Various techniques have been used to address this receive-receive coupling issue. In one technique, the various coils in the array of coils are partially overlapped. While such a technique can be effective for reducing the mutual inductance between the coils, physical constraints can make it difficult to implement, especially when the array contains many small coils. However, to maintain the FOV, this approach requires that each element be slightly larger, typically in the range of 25% to 40%, so that the coils can be overlapped. Increasing the size of the individual loops effectively reduces the SNR benefit of using arrays of smaller coils. It can also be difficult to implement when the coils are implemented on a planar or otherwise non-conformable substrate, as may occur when, for example, the coils are fabricated from high temperature superconductors (HTS) or other superconducting materials which typically use a substrate such as sapphire or lanthanum aluminate.
In another technique associated with parallel imaging such as SENSE or SMASH, the array coils are designed such that there are gaps between the individual elements. In this design, decoupling the coils via overlapping is not possible and a capacitive or inductive technique is used to decouple the coils. However, the capacitors and inductors introduce impedance into the circuit. This impedance degrades noise performance, and can be especially significant as the number of coils and decoupling circuits in the array is increased.
Capacitive and low input impedance pre-amplifier decoupling techniques have also been implemented. Unfortunately, however, these techniques can degrade the SNR of the coil, especially where the coil includes a relatively large number of coil elements or where body noise is relatively small. Moreover, these techniques are relatively difficult to implement in an HTS coil array without degrading the quality factor of the HTS coil.
Aspects of the present invention address these matters, and others.
According to a first aspect of the present invention, an apparatus for use in magnetic resonance imaging includes a first magnetic resonance receive coil, a second magnetic resonance receive coil, a first decoupling coil inductively coupled to the first receive coil, and a second decoupling coil electrically connected to the first decoupling coil and inductively coupled to the second receive coil such that the first and second decoupling coils cooperate to reduce an inductive coupling between the first and second receive coils.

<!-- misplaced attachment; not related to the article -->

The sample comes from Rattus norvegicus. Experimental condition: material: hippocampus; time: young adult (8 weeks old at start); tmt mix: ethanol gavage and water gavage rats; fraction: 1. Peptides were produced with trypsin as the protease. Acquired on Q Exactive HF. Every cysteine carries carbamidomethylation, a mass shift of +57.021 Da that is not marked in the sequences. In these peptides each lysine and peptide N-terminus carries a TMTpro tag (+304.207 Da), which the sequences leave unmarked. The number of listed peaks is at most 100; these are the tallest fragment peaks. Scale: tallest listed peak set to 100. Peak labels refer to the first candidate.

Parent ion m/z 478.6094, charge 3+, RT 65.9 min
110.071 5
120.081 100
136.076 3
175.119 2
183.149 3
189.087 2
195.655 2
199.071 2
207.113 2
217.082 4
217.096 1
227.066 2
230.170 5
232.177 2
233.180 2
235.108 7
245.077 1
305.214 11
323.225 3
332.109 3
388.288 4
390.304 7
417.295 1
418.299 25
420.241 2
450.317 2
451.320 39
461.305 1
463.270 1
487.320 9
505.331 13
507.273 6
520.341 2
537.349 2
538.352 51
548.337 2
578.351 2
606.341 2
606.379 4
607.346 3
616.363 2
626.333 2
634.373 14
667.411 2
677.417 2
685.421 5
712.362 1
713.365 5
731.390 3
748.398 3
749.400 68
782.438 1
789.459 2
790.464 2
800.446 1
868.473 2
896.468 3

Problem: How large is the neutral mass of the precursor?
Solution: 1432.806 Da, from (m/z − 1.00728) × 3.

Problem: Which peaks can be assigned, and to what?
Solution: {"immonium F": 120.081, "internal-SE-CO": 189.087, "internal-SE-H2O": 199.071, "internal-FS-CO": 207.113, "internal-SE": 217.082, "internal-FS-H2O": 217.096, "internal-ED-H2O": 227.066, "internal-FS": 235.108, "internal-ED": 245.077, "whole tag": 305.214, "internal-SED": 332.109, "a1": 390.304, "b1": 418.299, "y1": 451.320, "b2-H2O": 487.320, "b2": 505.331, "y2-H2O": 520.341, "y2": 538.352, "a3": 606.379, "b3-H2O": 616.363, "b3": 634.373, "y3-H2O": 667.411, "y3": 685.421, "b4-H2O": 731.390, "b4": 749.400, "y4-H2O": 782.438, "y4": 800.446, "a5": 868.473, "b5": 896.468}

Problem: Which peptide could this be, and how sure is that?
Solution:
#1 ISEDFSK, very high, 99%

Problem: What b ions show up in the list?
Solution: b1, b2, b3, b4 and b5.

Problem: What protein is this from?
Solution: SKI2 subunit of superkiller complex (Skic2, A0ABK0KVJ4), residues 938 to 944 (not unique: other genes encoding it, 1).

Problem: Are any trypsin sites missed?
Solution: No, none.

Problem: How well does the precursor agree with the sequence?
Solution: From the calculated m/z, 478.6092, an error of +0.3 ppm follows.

According to another aspect of the present invention, a method includes the steps of using a first receive coil to receive magnetic resonance signals produced by MR active nuclei in an object under examination, using a second receive coil to receive magnetic resonance signals produced by MR active nuclei in the object, inducing a current in a first decoupling coil in response to a current in the first receive coil, using a second decoupling coil which is electrically connected to the first decoupling coil to induce a second current in the second receive coil. A current in the first receive coil induces a first current in the second receive coil; and the first and second currents are 180° out of phase.
According to another aspect of the invention, a magnetic resonance coil array includes a plurality of receive coils and at least one flux pipe. The flux pipe includes a first decoupling coil inductively coupled to a first receive coil. The flux pipe also includes a second decoupling coil electrically connected to the first decoupling coil and inductively coupled to a second receive coil. The flux pipe reduces an inductive coupling between the first and second receive coils.
According to another aspect of the invention a magnetic resonance imaging apparatus includes a magnet which generates a main magnetic field in an examination region, gradient coils which generate time varying gradient magnetic fields in the examination region, a radio frequency transmit coil which excites magnetic resonance in MR active nuclei located in the examination region, at least first and second receive coils which receive magnetic resonance signals emitted by the MR active nuclei, and flux pipe means including a first coil loop inductively coupled to the first receive coil and a second coil loop inductively coupled to the second receive coil for reducing mutual inductance between the first and second receive coils.
Those skilled in the art will appreciate still other aspects of the present invention upon reading and understanding the attached figures and description.